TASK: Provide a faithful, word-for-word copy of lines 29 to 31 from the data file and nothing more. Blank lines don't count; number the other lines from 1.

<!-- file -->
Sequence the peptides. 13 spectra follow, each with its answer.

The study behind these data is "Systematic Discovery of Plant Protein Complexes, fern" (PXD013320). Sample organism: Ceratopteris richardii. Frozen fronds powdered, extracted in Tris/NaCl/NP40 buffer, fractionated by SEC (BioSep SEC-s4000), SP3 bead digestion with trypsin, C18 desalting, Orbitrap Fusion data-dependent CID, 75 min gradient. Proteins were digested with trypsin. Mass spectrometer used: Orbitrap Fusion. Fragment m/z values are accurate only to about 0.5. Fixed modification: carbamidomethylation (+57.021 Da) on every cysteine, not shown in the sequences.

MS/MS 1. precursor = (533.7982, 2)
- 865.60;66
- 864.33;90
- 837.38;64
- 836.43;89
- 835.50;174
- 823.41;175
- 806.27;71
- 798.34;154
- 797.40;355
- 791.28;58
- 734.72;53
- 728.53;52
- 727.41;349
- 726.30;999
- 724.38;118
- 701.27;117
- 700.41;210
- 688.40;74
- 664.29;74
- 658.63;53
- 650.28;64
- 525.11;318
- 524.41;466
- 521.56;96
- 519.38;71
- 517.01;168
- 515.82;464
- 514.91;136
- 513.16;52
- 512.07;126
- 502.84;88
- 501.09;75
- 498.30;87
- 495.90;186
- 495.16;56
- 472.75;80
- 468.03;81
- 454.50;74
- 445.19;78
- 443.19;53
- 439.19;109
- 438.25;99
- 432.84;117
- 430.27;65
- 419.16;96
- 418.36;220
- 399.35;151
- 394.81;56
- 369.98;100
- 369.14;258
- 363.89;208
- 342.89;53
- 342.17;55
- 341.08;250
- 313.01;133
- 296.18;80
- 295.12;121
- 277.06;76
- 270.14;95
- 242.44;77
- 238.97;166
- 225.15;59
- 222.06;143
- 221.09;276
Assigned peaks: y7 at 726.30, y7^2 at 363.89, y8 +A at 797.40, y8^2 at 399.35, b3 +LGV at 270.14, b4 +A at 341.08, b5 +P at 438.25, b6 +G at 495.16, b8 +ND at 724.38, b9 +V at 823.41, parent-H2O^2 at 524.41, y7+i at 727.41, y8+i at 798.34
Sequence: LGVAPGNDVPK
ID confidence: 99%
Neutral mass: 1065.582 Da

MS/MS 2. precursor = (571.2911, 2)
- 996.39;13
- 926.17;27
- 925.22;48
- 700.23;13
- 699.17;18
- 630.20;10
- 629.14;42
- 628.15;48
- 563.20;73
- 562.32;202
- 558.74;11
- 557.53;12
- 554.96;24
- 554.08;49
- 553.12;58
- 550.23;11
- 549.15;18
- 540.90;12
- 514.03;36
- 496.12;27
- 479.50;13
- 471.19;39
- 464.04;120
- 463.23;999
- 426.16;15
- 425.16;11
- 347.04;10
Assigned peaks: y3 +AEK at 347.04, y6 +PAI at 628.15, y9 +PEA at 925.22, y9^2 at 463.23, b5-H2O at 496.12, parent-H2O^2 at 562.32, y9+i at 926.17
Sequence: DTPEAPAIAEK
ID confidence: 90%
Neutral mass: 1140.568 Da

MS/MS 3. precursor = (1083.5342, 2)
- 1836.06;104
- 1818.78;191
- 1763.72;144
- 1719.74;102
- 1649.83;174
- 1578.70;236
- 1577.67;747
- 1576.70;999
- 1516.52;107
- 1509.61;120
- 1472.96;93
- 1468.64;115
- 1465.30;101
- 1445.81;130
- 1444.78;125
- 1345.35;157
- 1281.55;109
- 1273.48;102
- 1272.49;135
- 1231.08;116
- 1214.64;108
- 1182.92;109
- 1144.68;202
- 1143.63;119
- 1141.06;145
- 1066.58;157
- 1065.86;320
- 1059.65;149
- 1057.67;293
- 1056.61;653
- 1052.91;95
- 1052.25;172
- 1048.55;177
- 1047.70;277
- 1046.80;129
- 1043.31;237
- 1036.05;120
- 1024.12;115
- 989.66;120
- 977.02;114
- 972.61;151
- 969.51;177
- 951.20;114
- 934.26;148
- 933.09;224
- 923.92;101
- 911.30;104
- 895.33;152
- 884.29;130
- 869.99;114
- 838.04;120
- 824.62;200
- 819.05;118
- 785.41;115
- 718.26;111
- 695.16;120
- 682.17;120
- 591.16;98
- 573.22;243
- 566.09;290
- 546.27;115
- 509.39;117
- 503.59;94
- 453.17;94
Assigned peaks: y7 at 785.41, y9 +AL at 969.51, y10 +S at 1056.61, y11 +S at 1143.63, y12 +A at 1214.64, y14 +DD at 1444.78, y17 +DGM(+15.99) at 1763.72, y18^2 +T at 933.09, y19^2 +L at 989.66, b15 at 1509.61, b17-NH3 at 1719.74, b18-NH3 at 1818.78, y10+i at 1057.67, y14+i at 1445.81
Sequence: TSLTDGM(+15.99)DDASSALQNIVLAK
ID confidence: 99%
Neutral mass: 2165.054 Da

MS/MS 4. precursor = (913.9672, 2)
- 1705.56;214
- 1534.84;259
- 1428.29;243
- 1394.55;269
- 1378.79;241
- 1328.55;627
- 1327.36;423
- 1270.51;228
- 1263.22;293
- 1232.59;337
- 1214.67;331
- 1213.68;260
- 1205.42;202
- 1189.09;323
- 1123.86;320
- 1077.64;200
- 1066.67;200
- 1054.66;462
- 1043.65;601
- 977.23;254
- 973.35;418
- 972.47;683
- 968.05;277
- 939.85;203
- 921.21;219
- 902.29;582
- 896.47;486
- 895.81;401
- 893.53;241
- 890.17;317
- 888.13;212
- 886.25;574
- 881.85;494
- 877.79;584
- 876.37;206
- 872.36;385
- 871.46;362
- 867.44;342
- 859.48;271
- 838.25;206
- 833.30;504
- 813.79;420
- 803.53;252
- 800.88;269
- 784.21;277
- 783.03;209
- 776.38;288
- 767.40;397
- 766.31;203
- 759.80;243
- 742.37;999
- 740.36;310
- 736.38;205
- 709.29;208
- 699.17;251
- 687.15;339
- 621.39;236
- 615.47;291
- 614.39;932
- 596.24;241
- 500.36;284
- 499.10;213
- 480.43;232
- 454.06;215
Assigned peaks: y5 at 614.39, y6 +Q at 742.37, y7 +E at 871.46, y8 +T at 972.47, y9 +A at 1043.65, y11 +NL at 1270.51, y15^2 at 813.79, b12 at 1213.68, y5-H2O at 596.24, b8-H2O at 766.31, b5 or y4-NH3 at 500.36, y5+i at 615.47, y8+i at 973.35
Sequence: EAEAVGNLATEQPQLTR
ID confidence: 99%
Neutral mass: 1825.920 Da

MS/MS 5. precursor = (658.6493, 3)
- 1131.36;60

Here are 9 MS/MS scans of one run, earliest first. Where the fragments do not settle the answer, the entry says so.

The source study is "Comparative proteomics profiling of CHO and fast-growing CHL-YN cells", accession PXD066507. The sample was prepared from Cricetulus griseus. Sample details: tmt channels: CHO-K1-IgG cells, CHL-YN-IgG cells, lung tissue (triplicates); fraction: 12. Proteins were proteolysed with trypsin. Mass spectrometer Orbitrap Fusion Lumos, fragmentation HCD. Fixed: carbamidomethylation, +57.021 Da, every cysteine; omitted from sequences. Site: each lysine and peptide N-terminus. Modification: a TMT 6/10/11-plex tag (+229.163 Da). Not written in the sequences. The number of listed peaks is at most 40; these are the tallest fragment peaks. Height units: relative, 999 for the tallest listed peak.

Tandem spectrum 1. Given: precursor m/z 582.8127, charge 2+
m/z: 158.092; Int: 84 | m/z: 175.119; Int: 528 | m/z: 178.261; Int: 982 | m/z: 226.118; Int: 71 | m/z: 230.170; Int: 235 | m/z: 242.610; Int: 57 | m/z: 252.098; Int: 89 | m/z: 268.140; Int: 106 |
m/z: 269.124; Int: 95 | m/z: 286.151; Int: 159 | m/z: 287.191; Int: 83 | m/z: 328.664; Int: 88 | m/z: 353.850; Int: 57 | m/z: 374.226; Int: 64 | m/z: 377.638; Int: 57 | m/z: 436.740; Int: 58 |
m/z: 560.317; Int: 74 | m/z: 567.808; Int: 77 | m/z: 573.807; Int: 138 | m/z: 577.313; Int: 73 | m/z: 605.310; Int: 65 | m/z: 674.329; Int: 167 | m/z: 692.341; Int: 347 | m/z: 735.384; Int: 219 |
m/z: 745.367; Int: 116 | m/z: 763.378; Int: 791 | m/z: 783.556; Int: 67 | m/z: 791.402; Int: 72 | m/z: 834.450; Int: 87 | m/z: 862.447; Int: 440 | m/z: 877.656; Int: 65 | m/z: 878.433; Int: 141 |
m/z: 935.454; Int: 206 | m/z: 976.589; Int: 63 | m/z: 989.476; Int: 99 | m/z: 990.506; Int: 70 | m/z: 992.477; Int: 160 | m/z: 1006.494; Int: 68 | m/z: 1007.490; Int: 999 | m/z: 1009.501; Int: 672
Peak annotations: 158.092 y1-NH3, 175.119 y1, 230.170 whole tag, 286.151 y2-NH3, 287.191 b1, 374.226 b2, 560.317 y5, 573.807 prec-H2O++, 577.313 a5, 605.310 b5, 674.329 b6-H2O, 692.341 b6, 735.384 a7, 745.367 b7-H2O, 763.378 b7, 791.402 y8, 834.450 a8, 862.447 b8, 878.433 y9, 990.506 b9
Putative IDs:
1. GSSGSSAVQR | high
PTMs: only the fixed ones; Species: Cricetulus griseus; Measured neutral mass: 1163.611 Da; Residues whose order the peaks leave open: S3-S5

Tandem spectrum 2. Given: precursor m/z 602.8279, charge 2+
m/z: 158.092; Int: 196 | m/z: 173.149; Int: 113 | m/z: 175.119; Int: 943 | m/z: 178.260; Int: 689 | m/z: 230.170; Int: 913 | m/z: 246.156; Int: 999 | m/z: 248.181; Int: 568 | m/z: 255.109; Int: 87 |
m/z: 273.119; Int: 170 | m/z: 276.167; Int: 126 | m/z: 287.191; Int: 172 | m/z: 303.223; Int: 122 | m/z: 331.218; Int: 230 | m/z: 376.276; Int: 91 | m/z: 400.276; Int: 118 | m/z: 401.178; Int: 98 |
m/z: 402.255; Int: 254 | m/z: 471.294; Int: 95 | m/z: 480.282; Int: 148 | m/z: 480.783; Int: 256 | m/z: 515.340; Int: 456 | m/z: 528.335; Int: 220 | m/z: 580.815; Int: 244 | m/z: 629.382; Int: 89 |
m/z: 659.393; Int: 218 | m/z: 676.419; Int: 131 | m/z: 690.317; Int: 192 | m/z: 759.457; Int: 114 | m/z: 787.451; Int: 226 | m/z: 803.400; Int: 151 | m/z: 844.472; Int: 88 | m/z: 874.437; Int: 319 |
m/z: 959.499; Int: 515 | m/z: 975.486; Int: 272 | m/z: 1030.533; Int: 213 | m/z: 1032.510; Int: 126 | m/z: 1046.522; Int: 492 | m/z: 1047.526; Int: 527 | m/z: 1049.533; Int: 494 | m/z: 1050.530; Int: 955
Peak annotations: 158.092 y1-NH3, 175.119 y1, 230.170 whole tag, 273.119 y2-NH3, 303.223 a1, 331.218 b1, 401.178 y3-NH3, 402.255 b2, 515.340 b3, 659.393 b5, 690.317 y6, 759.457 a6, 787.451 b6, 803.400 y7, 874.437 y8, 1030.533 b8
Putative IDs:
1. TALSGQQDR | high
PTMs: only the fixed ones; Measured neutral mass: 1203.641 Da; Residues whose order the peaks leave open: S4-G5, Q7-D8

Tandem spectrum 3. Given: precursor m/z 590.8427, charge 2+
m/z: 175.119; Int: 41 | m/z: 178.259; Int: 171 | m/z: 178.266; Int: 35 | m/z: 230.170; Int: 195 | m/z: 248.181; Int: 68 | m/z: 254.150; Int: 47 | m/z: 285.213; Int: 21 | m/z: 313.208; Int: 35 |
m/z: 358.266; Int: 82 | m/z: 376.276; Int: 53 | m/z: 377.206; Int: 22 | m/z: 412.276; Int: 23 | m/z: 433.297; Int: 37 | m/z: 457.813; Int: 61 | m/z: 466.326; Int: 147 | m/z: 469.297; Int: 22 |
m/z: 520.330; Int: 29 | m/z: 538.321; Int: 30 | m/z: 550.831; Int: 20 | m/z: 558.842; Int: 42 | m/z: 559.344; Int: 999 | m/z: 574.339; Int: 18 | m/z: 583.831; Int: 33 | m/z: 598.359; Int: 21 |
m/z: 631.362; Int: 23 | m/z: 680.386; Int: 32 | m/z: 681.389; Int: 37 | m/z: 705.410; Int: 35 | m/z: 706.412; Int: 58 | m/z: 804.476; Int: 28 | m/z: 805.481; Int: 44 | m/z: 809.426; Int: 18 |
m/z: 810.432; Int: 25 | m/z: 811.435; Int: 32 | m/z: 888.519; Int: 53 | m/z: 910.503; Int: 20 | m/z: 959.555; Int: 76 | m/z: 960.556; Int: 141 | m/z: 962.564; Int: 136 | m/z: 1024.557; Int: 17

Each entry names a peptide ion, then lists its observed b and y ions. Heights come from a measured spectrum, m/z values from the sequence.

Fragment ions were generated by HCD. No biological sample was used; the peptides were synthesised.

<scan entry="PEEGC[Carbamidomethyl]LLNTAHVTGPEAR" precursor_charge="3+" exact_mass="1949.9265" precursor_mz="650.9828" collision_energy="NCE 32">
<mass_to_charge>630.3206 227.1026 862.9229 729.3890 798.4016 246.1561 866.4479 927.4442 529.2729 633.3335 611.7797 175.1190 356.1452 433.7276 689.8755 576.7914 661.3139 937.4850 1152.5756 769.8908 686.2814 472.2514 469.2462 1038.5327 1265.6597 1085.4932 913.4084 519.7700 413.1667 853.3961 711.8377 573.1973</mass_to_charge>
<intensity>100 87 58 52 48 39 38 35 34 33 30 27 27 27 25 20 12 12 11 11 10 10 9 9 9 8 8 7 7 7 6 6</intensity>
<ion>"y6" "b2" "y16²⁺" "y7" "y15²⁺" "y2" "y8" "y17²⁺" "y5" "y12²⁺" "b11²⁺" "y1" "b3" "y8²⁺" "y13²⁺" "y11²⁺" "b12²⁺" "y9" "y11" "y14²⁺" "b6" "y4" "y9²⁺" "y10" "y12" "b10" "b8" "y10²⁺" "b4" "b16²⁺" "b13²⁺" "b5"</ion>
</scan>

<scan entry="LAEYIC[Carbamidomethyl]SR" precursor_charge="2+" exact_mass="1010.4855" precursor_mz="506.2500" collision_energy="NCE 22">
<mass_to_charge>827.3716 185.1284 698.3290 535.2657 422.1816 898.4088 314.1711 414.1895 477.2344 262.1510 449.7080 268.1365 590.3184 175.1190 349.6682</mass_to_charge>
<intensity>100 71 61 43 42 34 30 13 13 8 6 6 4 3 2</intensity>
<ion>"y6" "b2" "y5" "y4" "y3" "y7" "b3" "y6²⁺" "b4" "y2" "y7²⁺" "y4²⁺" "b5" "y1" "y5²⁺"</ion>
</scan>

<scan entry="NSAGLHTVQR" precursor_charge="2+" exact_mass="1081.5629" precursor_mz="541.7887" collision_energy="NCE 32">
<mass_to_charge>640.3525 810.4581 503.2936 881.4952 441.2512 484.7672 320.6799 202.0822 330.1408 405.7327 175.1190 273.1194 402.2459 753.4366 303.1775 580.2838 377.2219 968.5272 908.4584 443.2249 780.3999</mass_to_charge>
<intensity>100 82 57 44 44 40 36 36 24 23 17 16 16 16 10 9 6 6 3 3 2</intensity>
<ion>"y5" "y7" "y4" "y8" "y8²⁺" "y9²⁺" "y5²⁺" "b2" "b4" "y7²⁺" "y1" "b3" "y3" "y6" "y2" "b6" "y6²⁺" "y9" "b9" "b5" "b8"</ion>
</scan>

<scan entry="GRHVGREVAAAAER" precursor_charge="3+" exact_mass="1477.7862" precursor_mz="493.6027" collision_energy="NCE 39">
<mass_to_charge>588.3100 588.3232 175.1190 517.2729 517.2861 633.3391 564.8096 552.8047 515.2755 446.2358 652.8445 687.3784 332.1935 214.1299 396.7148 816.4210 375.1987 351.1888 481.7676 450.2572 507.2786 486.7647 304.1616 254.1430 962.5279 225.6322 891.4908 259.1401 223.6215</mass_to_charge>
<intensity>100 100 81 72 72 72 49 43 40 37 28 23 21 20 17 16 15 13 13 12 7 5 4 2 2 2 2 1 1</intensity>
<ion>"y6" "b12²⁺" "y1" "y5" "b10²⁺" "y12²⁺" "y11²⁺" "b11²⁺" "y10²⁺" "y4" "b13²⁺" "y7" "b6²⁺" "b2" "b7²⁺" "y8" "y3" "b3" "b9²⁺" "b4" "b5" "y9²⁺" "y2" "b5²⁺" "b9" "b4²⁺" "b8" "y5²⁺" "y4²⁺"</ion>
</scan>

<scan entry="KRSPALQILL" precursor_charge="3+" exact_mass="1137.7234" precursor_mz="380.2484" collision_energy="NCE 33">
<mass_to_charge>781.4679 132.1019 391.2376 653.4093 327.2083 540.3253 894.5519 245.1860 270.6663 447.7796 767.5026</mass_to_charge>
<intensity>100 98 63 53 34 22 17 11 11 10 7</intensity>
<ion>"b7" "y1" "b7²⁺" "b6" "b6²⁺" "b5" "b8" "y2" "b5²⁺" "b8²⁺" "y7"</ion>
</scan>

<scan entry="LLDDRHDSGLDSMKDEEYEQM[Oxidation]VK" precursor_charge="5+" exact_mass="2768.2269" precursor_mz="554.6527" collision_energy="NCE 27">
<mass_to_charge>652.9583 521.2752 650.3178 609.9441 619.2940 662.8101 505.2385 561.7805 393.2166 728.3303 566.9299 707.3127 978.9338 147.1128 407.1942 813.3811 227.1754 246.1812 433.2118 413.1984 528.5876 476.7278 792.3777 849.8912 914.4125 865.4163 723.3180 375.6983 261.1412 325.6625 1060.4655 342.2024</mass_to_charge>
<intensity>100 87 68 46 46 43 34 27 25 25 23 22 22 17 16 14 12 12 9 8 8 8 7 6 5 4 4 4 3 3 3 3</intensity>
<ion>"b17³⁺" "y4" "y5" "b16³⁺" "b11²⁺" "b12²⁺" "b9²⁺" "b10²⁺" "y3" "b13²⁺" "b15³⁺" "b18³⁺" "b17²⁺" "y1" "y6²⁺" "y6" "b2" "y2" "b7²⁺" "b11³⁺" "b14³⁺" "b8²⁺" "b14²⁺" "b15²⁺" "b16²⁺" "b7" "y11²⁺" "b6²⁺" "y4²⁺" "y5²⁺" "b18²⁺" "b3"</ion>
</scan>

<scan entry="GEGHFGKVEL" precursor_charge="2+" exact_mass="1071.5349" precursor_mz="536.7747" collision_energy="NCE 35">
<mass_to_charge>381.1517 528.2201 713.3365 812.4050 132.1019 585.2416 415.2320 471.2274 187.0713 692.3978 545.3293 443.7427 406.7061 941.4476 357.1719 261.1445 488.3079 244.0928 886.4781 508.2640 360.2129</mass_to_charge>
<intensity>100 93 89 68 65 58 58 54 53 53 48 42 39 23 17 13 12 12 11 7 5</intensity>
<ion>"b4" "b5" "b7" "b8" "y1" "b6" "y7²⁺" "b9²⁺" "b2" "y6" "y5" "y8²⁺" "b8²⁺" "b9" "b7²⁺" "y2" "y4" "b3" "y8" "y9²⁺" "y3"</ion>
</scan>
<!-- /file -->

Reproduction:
- 517.01;168
- 515.82;464
- 514.91;136